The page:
Tag Archives: Lake Home

More paint tales

In high school art class, I painted a lot of landscapes. It was fun, and I was successful if success is measured by realism, but I’m telling you what: painting furniture is so satisfying!

Paint is great for covering a lot of boo-boos and bringing unity to a space. Paint is one of those things in life I have faith in. It works. And I used again in the entryway of our new condo.

ART-Mirror

This mirror has an unimpressive history. I found it, dusty and unloved, in the basement of the dinky little house we rented while we were renovating the church. It’s some sort of solid wood (pine?), but it had sort of a blonde stain. The look was a little too modern for the church. But it coordinates perfectly with the design in the doors of our condo (you can see the arched design in the reflection. So I painted it with the same greenish gray we painted our trim, and now it looks like it belongs here. Plus, the mirror lights and magnifies the small space of the entryway.

As a side note, in the reflection, you can see another way we worked “lake” into our theme.

art-key holder

We found a fish skeleton key holder at Hobby Lobby, and it is perfect for organizing all those keys.

Paint also came in handy to finish our laundry “room” (in the closet of the entryway).

The closet had only one, almost-impossible-to-reach shelf. So Tyler built a second shelf, and I painted both shelves the same color as the walls. Add a cute little “laundry” sign, and the whole space looks and functions better.

“If you hear a voice within you say you cannot paint, then by all means, paint, and that voice will be silenced.”

~ Vincent Van Gogh

Lake home decorating

When my Beloved and I renovated an old church into a house, I created a design template for us to use as we made decorating decisions so the end result would be cohesive.

It worked so well, I created one to use in decorating our new condo, too. (The marketing materials for this place call it a hilltop villa. “Hilltop villa” rings of sophistication and sounds like it belongs in Fiji or Italy, no? Our “hilltop villa” is indeed on a hilltop, but it’s in Texas, where words like “sophistication” carry different images).

Our theme was “lake home” decorated in “modern country.” I grew up in the land of 10,000 lakes—I should be able to pull off “lake home.” All color roads in our design theme led to blue (or blue-green) like water. This narrowed our wall art choices from millions down to thousands.

Shall we have a look around?

art-LR

Earlier this month, I shared an image of the living room oriented the other direction because we didn’t have our sofa yet. Well, it arrived a week ago, and it’s great for napping. Above it, we hung an abstract oil painting of a lake that I found at a consignment store. Between the art and the rug and the furniture, this room screams sand and water and sky.

Each bedroom has a different Austin, Texas-y theme.

art-king bedroom

In the first guest room, we went with a more literal lake. Tyler found this five-panel art work on Amazon.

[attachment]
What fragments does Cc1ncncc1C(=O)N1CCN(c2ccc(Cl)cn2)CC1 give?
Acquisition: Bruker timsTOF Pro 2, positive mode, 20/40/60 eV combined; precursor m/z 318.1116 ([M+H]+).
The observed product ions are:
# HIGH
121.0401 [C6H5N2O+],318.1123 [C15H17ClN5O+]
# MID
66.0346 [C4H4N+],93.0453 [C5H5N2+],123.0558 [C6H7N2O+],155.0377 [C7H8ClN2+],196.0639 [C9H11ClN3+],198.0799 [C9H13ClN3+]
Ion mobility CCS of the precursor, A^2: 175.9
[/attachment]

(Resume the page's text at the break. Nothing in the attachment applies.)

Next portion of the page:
art-king lamp

We chose a lampshade for this room that was vaguely nautical. TE broken porcelain lamp base reminds me of broken shells.

art-office

In third bedroom, the them is “Austin music scene,” still relying on a color story of blues. I found the guitar wall art on Wayfair. The clock on the other wall is actually a painted record album (remember those). We have grand plans to turn a couple of old bugles into lamps, but we haven’t accomplished that feat yet. This room is also my office; the bed is actually a murphy bed that folds up and out of the way.

art-office as office

Here’s how the room looks when the bed is folded up and I’m working in it (the living room wall art happens to be propped in my office in this photo, but it was temporary).

The room I’m most pleased with is the master bedroom, decorated in a Texas wine country theme.

art-master bed

Many wine themed items are red and purple, which didn’t fit with my color story. But I found the “Valentino” art for $6 at Goodwill so I made a canvas print to pair with it with an image I found on Shutterstock. Wine in a field of Texas bluebonnets—perfect! We found lampshades with French words on them (which is not Texas, but is sort of wine related). Check out those nightstands—furniture made with wine barrels!

art-circle

Found at the same vendor, the circular wall art on the other wall is actually the top of a wine barrel, painted with an image of a vineyard that coordinates nicely with the bluebonnets.

art-toilet shelf

Also at the wine barrel furniture store, we found this shelving unit made from a barrel for above the toilet in the master bath. It’s very heavy, but if you know how my Beloved operates, you know it’ll never come down.

Art-wine chair

Coincidentally, Tyler found the perfect accent piece in the trash last week. Someone didn’t like this rusty old chair, but you know we love spray paint so the rust when bye-bye, and we have a place to take off our shoes in our bedroom.

Stay tuned. On Thursday, I’ll share a couple of other paint projects in the condo I pulled off recently.

 

Decorating on a budget requires magic potion

Craigslist + spray paint = pure gold

Before the pandemic ruled out discretionary travel, my Beloved and I spent a lot of time driving around the greater Austin area picking up amazing deals he found on Craigslist.

Some people might avoid Craigslist, what with its reputation for being sketchy, but my Beloved is 6-foot-3 with a mean left hook, so few places and people scare him. He’ll schedule a meet-up with just about anyone. We’ve never been ripped off or beat up using Craigslist (knock on wood), and in fact, he’s found some amazing stuff and we’ve met a lot of friendly people.

Firm believers in the trope that one man’s trash is our treasure, we haunt Facebook Marketplace, Goodwill and consignment stores, too. And this willingness to sift through a lot of junk to find the good stuff came in handy as we furnished our new condo. Our winter place had been a 355-square-foot RV, so we had almost nothing to begin with.